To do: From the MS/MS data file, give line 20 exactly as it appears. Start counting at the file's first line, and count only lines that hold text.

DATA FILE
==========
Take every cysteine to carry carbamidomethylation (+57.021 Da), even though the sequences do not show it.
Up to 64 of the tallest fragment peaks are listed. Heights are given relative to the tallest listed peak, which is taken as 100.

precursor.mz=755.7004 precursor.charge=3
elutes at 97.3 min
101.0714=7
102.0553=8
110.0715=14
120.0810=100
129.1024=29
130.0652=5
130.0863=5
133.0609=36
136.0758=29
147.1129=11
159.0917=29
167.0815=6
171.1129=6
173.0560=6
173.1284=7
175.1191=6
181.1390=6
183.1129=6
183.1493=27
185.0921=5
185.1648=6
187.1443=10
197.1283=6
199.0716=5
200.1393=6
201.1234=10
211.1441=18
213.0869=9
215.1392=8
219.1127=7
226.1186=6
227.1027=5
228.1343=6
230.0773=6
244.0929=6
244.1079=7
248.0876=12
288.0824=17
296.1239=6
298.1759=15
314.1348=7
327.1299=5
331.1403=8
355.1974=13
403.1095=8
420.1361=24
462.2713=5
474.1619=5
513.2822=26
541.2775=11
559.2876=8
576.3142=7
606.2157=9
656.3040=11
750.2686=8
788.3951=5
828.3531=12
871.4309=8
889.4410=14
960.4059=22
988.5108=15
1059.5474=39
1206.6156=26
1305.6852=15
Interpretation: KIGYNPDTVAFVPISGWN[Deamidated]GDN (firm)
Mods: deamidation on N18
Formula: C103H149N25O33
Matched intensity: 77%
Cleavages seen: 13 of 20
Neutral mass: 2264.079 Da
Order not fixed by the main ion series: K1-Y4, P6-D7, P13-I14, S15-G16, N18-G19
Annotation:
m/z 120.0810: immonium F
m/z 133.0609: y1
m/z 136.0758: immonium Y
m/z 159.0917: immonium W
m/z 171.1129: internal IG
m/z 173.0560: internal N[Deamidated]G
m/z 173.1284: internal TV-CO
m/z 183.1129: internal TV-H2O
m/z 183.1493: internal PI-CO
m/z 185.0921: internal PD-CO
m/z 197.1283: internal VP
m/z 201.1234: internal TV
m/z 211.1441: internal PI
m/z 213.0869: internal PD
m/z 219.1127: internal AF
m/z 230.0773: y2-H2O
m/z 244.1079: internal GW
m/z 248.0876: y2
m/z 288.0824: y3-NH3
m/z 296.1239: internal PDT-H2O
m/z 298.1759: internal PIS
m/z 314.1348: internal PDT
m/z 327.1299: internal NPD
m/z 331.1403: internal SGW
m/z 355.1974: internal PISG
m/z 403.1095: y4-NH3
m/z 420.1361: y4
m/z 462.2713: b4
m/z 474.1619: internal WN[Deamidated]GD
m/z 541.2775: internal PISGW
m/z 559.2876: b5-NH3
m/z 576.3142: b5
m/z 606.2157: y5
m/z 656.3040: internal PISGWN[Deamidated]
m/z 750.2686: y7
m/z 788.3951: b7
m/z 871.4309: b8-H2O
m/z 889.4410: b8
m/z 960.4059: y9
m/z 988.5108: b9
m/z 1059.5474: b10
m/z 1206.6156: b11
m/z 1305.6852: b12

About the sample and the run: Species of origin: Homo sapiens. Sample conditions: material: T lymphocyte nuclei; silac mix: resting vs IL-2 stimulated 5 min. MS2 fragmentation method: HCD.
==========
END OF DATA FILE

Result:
175.1191=6